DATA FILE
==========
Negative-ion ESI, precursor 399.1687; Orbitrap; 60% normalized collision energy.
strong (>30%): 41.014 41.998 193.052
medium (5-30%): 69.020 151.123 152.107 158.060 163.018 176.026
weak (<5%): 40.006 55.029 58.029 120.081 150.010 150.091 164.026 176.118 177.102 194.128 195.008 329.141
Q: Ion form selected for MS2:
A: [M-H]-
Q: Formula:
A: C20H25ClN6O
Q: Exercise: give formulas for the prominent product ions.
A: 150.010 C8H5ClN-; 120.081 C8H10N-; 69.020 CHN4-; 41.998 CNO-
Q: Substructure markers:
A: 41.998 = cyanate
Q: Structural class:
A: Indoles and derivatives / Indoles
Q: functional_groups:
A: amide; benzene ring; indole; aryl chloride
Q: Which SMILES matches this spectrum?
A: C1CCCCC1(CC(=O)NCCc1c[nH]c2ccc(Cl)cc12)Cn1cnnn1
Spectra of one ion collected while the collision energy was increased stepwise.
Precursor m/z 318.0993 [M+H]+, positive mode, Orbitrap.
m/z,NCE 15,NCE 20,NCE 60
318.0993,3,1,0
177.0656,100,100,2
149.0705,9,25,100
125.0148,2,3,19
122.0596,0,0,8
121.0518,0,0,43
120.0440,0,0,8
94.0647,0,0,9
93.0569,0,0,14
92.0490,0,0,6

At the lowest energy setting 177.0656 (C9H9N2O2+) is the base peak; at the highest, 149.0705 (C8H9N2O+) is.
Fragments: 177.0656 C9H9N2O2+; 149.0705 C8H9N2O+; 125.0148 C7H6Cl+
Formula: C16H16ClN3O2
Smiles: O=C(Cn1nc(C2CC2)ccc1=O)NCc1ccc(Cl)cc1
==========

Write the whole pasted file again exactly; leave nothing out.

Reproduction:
Negative-ion ESI, precursor 399.1687; Orbitrap; 60% normalized collision energy.
strong (>30%): 41.014 41.998 193.052
medium (5-30%): 69.020 151.123 152.107 158.060 163.018 176.026
weak (<5%): 40.006 55.029 58.029 120.081 150.010 150.091 164.026 176.118 177.102 194.128 195.008 329.141
Q: Ion form selected for MS2:
A: [M-H]-
Q: Formula:
A: C20H25ClN6O
Q: Exercise: give formulas for the prominent product ions.
A: 150.010 C8H5ClN-; 120.081 C8H10N-; 69.020 CHN4-; 41.998 CNO-
Q: Substructure markers:
A: 41.998 = cyanate
Q: Structural class:
A: Indoles and derivatives / Indoles
Q: functional_groups:
A: amide; benzene ring; indole; aryl chloride
Q: Which SMILES matches this spectrum?
A: C1CCCCC1(CC(=O)NCCc1c[nH]c2ccc(Cl)cc12)Cn1cnnn1
Spectra of one ion collected while the collision energy was increased stepwise.
Precursor m/z 318.0993 [M+H]+, positive mode, Orbitrap.
m/z,NCE 15,NCE 20,NCE 60
318.0993,3,1,0
177.0656,100,100,2
149.0705,9,25,100
125.0148,2,3,19
122.0596,0,0,8
121.0518,0,0,43
120.0440,0,0,8
94.0647,0,0,9
93.0569,0,0,14
92.0490,0,0,6

At the lowest energy setting 177.0656 (C9H9N2O2+) is the base peak; at the highest, 149.0705 (C8H9N2O+) is.
Fragments: 177.0656 C9H9N2O2+; 149.0705 C8H9N2O+; 125.0148 C7H6Cl+
Formula: C16H16ClN3O2
Smiles: O=C(Cn1nc(C2CC2)ccc1=O)NCc1ccc(Cl)cc1